Algebra" is derived from al-jabr, one of the two operations he used to solve quadratic equations. Algorism and algorithm stem from Algoritmi, the Latin form of his name. Al-Khwarizmi's work is on a more elementary and rhetorical level than that of Diophantus. Al-jabr comes closer to elementary algebra of today than the works of either Diophantus or Brahmagupta.
The word al-jabr presumably meant something like "restoration" or "completion" and seems to refer to the transposition of subtracted terms to the other side of an equation; the word muqabalah is said to refer to "reduction" or "balancing"-- that is, the cancellation of like terms on opposite sides of the equations or the simplification of the resulting expression (Boyer,228). I think he merits strong credentials to be invited to the supper. He may be qualified to take the place of Judas as an infidel.
Elizabeth Jones: Turing? Rutherford? Remove Sagan and Dawkins for total lack of charm.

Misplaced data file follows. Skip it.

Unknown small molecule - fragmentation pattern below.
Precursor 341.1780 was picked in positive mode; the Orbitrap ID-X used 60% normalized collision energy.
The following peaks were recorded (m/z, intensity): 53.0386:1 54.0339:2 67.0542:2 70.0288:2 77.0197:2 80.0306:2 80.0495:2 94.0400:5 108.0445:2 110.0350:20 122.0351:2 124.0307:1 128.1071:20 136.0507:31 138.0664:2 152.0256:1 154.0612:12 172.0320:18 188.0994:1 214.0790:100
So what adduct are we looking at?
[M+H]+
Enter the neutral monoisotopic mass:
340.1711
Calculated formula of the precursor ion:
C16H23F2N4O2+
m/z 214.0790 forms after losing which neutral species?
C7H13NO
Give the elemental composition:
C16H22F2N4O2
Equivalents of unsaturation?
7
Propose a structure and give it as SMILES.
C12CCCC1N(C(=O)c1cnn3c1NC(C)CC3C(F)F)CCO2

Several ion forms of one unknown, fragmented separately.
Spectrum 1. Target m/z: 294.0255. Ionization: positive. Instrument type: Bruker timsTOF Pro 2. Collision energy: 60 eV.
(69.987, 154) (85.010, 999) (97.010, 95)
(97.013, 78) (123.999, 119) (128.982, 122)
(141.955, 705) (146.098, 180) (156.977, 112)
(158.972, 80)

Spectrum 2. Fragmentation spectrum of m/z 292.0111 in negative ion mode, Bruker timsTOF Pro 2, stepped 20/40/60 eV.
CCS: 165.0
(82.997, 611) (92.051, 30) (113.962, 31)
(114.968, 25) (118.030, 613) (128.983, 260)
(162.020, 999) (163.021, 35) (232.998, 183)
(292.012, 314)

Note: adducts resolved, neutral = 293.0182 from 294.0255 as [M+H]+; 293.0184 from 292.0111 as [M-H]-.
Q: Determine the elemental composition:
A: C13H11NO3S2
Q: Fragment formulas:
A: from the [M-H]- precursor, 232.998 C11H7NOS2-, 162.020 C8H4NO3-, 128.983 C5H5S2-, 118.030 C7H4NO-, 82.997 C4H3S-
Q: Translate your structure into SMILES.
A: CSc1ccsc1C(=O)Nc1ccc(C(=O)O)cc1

Rehan Latif: This is an amazing exercise, how tempting to bring together the greatest minds through the generations for an explosive tete a tete. Given the adage that genius tends to be stubborn, it would be fascinating to see what would sort of conversations would have been going through.
I can imagine Sagan talking about the fact that the Earth is round, and how many billions of planets are out there, and Gallileo banging the table in triumph and shouting out I knew it! I think given Aristotle's magnitude of learning, he would not have been too put off by his mistake and perhaps on the back of what he gleaned from these conversations from those in the future. I would have replaced Dawkins and perhaps Edison for Pythogras and Al Khwarizm, both mathematicians par excellence.
I feel in these dinners one would invite those with strong mathematical backgrounds, for given the impediment of communication (They are all divided between different continents and different centuries!); maths would have been the common language.
Iqbal Latif : @ I feel in these dinners one would invite those with strong mathematical backgrounds, for given the impediment of communication (they are all divided between different continents and different centuries!), maths would have been the common...
Iqbal Latif: @ I would have replaced Dawkins and perhaps Edison for Pythogras and Al Khwarizm, both mathematicians par excellence.
I would not include Pythagoras if this is true, but how can we know that? http://www.facebook.com/photo.php?fbid=66880252560&set=a.57376312560.55885.609732560&type=3&theater
"The hand is the cutting edge of the mind ... The most powerful drive in the ascent of man is pleasure in his own skill."
by: Iqbal Latif